“Birmingham is a city that people tend to associate with the cultural history of “the South” but many are surprised by the rich and diverse artistic community that is present within the metro and surrounding areas. I myself was pleasantly surprised to see that there is a hunger for artistic collaboration, presentation, and by so many different demographics within the city.”
Name: Michael Fothergill
Occupation: Choreographer at Alabama Ballet
Creative Industry: Performing Arts
1. What does Creative Birmingham mean to you?
Birmingham is a city that people tend to associate with the cultural history of “the South” but many are surprised by the rich and diverse artistic community that is present within the metro and surrounding areas. I myself was pleasantly surprised to see that there is a hunger for artistic collaboration, presentation, and by so many different demographics within the city. We are a trendy city that appreciates music, visual art and performance art, and I feel that within my tenure as a resident of Birmingham, this appreciation has grown to become more of a norm. More and more individuals are seeking out art, be that via gallery exposure, concert performance or dance/theater productions. To me, creative Birmingham is a process, the process where individual artists and non-profits across the artistic spectrum strive to find their own place of acceptance and appreciation within a city that seems determined to embrace the cultural awareness that these individuals and entities will bring them.
2. What would you like to see happen in Birmingham in the next five years?
I would like to see more collaboration between organizations. We have incredible artists here. Talented individuals as well as organizations put out a tremendous amount of great work per year. This work reaches thousands of area residents and inspires many to seek out their own artistic expression. However, I feel that part of what is necessary in any community is collaboration. While it is important to support the individual and the organization, to take a deeper interest is to find ways to bring forth the best in each other’s endeavors with creative collaboration. For example, we have a world-class ballet company and a world class symphony in the same city. It only makes sense that they work together. This is the same for local musicians and visual artists that could help one another reach a larger audience base.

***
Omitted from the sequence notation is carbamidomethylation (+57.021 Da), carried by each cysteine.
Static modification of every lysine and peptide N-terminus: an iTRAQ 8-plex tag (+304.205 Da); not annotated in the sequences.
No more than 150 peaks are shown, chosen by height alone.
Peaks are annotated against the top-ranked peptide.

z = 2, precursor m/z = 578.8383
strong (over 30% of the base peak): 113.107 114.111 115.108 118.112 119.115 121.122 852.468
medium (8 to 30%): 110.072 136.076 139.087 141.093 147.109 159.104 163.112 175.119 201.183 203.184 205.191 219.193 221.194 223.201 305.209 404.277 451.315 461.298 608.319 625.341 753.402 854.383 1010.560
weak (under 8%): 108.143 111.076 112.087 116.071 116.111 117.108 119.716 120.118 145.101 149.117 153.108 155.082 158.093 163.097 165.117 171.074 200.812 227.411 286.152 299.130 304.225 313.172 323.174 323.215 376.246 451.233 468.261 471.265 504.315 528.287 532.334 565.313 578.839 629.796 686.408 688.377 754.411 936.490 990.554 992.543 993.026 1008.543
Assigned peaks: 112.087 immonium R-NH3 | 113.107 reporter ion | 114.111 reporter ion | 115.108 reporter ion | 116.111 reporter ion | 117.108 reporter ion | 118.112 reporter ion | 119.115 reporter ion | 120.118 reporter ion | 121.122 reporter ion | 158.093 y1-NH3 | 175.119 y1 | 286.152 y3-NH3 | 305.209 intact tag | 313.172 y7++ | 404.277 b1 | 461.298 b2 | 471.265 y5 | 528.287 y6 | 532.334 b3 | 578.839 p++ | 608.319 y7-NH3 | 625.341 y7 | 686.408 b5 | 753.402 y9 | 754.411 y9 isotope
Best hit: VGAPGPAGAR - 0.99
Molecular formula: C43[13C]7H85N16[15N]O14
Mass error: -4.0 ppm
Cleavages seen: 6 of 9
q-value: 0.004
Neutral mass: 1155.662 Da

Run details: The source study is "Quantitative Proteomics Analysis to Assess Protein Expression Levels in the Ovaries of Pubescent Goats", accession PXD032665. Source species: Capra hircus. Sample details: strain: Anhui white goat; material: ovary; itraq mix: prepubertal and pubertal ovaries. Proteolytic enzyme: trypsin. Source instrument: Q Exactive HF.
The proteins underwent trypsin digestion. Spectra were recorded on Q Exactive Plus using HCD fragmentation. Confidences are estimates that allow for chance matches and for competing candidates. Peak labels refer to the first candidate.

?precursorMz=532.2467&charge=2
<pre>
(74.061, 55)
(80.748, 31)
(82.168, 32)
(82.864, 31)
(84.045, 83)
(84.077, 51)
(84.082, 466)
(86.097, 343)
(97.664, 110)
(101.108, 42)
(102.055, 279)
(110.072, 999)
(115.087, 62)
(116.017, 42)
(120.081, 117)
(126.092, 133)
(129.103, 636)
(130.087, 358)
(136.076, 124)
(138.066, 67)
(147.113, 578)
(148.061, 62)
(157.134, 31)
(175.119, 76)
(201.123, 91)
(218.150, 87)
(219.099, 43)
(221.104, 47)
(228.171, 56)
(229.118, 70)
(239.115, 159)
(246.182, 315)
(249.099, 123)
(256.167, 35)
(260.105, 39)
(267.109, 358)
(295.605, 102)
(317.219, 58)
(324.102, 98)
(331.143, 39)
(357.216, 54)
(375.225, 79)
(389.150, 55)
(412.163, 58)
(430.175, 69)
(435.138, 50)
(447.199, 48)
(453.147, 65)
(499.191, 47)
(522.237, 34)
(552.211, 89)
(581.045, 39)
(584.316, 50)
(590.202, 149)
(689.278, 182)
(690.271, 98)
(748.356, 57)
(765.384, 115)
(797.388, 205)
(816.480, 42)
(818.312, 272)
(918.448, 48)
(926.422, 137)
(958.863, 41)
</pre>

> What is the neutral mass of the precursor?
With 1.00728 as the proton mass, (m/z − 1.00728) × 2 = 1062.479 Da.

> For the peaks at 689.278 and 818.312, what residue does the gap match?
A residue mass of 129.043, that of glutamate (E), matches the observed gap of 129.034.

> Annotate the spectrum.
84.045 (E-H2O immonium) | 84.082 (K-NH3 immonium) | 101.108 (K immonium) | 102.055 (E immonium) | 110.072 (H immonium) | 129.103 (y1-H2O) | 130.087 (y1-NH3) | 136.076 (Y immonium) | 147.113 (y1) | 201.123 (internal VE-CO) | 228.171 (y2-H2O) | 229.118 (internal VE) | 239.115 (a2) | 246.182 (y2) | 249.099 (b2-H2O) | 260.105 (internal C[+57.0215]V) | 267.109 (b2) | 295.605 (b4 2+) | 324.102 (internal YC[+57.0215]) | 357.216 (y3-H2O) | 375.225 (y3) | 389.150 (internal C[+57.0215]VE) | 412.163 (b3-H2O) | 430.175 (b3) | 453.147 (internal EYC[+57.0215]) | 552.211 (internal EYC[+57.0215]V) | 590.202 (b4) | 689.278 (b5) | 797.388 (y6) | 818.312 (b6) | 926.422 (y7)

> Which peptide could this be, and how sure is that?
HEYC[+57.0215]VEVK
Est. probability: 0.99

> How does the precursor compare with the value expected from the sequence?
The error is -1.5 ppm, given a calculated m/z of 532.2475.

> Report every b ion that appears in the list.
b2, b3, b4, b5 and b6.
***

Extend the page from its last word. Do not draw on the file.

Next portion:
3. You have been a part of the Alabama ballet professional company for five years; what has been your favorite production during your tenure?
I have enjoyed many productions with the ballet and many have been very sentimental to me. I would have to say that first and foremost has been “Giselle”. This is a dynamic ballet that fuses power and grace and is a challenge physically for all in the cast. When I first danced the production with the company, I was at a very different growth stage in my life. It would be interesting to see how my portrayal now would differ from the performances then. I have also really enjoyed our productions of “The Other”, “Les Patinuers”, and “Romeo and Juliet” for they all were productions that pushed me in different ways physically and emotionally.